At this point, in part because the Republicans were so dominant in much of the northern states with the Democrats regarded as the party of the southern traitors, there were two main factions within the Grand Old Party: the Stalwarts and the Half-Breeds. The Stalwarts, whose leader was Senator Roscoe Conkling of New York, supported machine politics and the existing corrupt ‘patronage system’, by which election winners would reward their supporters with well-paid civil service roles, regardless of whether or not they were suited to them. The Half-Breeds, led by Senator James G. Blaine of Maine wanted reform to end these abuses of power. The Half-Breeds were so dubbed by the Stalwarts due to accusations of only being half-true Republicans. The issue had been brought into focus because the incumbent President Rutherford B. Hayes had become hugely unpopular, even with his own party as he had appointed Southern Democrats to civil service roles. Unsurprisingly, Hayes announced he would not seek a second term.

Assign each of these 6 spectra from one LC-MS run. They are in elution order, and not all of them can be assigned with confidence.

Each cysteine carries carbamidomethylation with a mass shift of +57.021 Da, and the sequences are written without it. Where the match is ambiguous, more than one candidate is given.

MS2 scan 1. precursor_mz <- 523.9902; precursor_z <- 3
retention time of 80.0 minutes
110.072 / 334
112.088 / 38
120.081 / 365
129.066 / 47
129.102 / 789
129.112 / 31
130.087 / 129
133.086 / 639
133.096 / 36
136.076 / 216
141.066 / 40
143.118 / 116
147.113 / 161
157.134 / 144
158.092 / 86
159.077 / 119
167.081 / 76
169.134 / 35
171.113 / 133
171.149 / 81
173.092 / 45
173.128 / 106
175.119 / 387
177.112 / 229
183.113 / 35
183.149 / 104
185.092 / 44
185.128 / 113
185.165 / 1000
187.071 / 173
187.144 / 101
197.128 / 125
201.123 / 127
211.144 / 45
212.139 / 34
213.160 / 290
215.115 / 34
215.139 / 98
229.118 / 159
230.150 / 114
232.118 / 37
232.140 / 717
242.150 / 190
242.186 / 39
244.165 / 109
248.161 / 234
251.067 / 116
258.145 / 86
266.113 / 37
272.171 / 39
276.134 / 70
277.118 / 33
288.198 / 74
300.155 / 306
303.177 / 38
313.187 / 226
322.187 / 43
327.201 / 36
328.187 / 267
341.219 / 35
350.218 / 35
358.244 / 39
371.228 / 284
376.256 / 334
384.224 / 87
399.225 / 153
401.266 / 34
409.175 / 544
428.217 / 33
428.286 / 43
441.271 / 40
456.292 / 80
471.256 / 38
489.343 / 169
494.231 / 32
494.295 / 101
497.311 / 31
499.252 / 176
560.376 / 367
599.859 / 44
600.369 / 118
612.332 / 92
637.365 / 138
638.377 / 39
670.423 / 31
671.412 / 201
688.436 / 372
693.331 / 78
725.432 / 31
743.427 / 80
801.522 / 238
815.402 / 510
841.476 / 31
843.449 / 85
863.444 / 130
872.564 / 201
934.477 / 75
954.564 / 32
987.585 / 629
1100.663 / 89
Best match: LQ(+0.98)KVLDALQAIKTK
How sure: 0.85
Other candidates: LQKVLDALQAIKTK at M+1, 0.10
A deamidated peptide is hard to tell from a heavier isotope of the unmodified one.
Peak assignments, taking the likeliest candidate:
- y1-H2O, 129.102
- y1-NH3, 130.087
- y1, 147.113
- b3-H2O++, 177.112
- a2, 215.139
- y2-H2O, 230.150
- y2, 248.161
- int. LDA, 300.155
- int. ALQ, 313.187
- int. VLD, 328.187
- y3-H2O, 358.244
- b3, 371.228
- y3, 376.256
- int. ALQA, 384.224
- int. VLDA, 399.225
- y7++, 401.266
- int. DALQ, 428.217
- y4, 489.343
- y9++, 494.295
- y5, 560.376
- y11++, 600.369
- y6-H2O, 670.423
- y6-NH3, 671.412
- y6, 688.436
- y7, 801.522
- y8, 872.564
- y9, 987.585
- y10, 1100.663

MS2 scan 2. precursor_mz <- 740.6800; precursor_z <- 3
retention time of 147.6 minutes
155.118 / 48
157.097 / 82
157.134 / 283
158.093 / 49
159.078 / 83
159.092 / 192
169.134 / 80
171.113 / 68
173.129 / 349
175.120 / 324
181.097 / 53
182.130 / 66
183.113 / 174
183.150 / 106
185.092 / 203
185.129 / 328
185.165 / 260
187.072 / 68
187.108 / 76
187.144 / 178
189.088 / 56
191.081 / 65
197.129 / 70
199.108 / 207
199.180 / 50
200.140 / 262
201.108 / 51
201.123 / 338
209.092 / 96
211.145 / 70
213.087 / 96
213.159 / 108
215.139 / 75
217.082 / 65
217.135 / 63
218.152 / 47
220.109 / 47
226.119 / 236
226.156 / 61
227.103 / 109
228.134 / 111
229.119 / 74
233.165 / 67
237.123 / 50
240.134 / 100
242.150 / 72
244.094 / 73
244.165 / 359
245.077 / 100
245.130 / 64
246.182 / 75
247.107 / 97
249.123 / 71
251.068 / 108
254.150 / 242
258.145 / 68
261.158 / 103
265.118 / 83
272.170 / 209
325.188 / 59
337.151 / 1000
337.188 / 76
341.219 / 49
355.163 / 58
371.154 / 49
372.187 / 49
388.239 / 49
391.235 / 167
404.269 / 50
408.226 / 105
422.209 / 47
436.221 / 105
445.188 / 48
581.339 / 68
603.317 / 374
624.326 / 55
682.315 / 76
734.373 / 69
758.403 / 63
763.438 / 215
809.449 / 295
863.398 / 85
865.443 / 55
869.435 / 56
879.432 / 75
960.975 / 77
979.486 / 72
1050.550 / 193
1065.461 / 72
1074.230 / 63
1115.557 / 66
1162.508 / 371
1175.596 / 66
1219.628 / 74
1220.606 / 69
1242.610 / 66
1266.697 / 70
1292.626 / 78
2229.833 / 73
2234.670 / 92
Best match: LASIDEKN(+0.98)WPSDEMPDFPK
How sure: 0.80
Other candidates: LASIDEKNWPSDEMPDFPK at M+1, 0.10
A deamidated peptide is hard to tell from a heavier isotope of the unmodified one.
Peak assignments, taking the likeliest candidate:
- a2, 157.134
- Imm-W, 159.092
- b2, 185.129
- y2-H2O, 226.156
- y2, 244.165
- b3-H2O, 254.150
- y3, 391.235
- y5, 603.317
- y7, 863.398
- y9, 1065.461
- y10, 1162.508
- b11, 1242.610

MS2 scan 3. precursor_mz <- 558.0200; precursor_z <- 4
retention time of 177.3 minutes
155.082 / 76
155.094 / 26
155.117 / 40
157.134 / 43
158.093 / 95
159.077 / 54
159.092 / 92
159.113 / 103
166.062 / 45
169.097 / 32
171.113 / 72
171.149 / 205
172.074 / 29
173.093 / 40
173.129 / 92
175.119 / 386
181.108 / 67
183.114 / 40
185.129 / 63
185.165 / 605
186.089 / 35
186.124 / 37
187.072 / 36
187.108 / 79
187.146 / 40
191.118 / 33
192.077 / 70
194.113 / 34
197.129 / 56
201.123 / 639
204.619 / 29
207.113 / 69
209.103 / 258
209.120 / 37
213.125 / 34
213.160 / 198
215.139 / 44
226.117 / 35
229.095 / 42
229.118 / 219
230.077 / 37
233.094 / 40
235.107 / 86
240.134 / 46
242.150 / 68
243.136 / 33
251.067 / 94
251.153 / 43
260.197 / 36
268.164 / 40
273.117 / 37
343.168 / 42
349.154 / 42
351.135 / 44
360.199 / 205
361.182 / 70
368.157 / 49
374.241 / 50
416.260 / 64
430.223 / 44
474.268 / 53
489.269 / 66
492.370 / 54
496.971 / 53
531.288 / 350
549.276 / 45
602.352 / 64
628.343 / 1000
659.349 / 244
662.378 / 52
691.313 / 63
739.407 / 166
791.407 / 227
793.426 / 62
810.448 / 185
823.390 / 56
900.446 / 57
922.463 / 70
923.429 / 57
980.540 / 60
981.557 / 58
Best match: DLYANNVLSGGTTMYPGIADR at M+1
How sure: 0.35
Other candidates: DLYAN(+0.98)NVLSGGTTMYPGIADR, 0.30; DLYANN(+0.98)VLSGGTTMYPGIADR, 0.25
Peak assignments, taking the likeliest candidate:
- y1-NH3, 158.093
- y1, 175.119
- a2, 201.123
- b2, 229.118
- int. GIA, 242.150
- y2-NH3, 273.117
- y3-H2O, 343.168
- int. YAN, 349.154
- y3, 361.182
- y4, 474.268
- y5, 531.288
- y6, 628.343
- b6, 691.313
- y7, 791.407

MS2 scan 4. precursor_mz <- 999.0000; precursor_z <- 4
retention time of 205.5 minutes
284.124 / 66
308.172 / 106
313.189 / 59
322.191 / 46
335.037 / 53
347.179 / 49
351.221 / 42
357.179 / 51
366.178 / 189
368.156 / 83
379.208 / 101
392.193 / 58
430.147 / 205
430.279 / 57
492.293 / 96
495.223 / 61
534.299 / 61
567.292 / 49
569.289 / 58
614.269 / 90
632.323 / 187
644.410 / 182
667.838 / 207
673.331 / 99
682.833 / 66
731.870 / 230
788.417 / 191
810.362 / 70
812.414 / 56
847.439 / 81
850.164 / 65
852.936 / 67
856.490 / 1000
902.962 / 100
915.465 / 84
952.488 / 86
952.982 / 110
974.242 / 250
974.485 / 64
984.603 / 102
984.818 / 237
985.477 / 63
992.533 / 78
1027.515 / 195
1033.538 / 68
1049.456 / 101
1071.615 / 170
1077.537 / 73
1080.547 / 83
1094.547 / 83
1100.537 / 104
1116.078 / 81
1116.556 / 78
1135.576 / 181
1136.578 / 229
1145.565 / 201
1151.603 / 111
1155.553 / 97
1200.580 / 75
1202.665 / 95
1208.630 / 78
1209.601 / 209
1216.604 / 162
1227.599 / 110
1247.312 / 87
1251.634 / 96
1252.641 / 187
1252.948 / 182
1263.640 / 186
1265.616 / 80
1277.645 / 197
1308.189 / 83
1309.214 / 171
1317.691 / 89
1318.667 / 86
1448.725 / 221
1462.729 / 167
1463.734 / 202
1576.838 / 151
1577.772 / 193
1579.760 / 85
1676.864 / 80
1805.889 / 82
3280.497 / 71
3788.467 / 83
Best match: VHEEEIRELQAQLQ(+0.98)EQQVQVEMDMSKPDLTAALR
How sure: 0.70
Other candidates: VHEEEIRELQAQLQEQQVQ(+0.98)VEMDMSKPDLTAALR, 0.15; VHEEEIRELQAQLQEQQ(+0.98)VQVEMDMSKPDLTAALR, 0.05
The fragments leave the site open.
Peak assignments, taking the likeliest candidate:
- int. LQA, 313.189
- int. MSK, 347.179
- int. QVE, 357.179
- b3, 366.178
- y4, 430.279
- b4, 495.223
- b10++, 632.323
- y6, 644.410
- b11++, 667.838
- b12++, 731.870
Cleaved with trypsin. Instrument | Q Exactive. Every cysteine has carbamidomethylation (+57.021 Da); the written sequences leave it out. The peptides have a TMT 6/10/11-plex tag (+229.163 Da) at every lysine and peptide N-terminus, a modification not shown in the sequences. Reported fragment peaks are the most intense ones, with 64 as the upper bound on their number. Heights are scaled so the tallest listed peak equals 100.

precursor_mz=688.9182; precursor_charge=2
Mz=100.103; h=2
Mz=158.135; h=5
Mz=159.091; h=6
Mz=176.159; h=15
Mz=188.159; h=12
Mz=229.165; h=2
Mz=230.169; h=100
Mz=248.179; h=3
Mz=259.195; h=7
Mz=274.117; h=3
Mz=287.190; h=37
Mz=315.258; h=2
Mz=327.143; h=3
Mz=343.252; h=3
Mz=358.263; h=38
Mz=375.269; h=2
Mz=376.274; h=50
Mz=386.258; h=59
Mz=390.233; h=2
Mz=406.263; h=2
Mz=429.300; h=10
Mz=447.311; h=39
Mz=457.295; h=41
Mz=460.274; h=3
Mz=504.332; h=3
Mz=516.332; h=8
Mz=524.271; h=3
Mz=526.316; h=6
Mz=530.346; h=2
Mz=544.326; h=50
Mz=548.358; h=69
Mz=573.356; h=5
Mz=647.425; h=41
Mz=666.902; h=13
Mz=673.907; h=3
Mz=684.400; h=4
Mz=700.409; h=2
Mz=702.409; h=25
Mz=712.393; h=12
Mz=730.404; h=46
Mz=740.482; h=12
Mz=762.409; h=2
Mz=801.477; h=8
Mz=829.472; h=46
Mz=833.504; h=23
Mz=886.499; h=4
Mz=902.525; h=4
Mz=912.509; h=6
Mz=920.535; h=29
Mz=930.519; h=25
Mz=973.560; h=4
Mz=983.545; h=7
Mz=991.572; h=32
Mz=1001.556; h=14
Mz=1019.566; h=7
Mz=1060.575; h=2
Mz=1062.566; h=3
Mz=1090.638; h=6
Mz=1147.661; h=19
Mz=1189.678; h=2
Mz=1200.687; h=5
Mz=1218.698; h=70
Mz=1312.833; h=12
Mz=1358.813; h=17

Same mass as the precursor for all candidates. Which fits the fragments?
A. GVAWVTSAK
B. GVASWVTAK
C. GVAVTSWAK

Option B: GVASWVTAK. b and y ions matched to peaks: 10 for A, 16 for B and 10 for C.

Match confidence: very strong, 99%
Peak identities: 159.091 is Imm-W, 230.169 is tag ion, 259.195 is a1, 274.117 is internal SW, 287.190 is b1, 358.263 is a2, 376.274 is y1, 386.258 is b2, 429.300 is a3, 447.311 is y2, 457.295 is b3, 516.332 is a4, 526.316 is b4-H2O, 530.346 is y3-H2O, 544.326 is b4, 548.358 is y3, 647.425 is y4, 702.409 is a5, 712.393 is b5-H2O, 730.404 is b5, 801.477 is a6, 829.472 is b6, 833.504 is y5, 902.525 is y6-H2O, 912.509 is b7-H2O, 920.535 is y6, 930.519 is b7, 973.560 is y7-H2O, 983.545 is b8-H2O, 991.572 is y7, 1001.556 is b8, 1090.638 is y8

For the 1880 nomination, the Stalwarts wanted former President Ulysses S. Grant to return for an unprecedented third term, while the Half-Breeds wanted Blaine as the nominee. It was clear that neither man could command a majority at the Republican National Convention in Chicago, especially after Blaine fainted and some of his supporters got cold feet over his health—again something which has frequently reappeared in American politics of late. A possible compromise candidate would be Treasury Secretary and former Senator John Sherman, who was well respected as a financial authority, advocate of the Gold Standard and who had helped rebuild the national economy after the Panic of 1873. However, Sherman was far from charismatic, he was described as the ‘Ohio Icicle’. It should be noted that politicians from New York and Ohio tended to be quite dominant in the Gilded Age period, in part because they were two of the few large states which could conceivably be won by either party—rather than the Republicans being dominant in many northern states as the Democrats were the party of treason, or the Democrats just rigging all the elections in the South. So having a New Yorker or an Ohioan on the ticket seemed like a good way to swing those states and speak for the nation as a whole. Of course, they were also both simply large and economically important states with strong industrial development.